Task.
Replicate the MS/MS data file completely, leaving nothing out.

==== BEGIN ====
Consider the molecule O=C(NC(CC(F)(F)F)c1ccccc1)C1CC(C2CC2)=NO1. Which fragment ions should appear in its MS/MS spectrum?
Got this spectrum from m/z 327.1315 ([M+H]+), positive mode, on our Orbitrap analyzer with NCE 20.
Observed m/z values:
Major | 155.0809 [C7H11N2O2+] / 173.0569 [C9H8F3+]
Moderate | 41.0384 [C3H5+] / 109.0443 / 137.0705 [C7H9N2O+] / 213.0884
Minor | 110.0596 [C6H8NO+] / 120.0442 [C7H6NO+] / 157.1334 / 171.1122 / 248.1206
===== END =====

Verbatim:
Consider the molecule O=C(NC(CC(F)(F)F)c1ccccc1)C1CC(C2CC2)=NO1. Which fragment ions should appear in its MS/MS spectrum?
Got this spectrum from m/z 327.1315 ([M+H]+), positive mode, on our Orbitrap analyzer with NCE 20.
Observed m/z values:
Major | 155.0809 [C7H11N2O2+] / 173.0569 [C9H8F3+]
Moderate | 41.0384 [C3H5+] / 109.0443 / 137.0705 [C7H9N2O+] / 213.0884
Minor | 110.0596 [C6H8NO+] / 120.0442 [C7H6NO+] / 157.1334 / 171.1122 / 248.1206